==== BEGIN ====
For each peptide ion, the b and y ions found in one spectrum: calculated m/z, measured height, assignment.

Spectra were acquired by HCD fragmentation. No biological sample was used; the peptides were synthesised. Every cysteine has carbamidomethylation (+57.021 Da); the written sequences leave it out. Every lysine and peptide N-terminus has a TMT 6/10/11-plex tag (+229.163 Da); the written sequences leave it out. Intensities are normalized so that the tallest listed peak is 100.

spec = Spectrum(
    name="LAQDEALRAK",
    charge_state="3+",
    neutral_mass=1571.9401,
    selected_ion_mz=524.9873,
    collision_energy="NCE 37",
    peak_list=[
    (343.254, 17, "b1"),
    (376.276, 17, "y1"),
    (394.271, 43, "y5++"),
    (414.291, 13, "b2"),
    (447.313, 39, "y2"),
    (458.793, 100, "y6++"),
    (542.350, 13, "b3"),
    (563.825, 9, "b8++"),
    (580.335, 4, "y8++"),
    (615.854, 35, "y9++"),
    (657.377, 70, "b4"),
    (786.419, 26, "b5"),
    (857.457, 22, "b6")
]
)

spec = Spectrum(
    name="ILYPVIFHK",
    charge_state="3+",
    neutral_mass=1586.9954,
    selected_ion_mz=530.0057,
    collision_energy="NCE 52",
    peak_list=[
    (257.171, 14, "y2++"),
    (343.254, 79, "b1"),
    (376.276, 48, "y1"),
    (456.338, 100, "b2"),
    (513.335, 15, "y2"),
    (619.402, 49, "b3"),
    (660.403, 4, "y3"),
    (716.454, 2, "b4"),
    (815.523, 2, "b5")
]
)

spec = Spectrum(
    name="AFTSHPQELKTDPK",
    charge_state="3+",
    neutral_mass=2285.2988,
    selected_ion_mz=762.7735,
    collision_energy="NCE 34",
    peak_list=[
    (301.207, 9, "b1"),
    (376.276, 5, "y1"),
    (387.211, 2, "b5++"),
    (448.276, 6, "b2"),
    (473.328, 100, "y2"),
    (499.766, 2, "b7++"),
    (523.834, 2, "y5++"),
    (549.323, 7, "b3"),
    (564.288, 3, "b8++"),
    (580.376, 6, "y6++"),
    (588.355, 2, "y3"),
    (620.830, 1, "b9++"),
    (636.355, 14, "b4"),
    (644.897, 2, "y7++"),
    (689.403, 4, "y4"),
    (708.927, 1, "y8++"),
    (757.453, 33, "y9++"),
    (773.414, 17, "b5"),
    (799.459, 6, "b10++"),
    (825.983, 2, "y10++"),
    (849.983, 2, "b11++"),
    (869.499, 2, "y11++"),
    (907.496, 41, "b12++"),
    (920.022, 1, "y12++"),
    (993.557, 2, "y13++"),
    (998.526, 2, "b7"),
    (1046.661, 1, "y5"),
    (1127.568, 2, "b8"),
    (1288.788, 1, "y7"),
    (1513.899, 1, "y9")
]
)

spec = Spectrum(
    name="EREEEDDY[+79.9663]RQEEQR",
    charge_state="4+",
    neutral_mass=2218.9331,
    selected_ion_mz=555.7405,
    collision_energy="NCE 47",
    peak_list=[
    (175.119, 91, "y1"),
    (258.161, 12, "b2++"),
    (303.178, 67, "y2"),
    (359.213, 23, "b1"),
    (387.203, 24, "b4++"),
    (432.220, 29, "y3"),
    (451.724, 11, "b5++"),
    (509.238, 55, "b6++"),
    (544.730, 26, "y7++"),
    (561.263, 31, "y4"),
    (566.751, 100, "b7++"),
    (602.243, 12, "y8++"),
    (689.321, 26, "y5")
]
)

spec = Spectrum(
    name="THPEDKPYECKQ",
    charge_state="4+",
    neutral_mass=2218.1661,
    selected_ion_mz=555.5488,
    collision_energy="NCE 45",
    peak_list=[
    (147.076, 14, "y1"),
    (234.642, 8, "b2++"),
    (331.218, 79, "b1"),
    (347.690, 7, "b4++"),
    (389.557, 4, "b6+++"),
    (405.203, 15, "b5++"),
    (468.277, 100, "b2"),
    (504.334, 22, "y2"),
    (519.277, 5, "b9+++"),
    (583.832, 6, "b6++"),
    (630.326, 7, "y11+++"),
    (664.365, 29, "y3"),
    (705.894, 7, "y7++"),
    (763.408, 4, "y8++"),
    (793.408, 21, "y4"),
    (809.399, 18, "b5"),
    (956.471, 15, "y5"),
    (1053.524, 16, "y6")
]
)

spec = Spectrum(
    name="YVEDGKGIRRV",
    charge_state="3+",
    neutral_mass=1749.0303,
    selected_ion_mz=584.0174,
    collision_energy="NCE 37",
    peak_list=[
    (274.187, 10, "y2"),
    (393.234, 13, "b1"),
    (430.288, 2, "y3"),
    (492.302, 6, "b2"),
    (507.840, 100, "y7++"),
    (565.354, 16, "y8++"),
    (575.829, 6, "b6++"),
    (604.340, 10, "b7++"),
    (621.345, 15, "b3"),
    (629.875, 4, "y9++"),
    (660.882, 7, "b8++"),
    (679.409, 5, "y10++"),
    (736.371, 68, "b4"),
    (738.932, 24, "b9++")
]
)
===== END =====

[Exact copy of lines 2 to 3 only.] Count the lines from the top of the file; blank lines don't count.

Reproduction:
Spectra were acquired by HCD fragmentation. No biological sample was used; the peptides were synthesised. Every cysteine has carbamidomethylation (+57.021 Da); the written sequences leave it out. Every lysine and peptide N-terminus has a TMT 6/10/11-plex tag (+229.163 Da); the written sequences leave it out. Intensities are normalized so that the tallest listed peak is 100.

spec = Spectrum(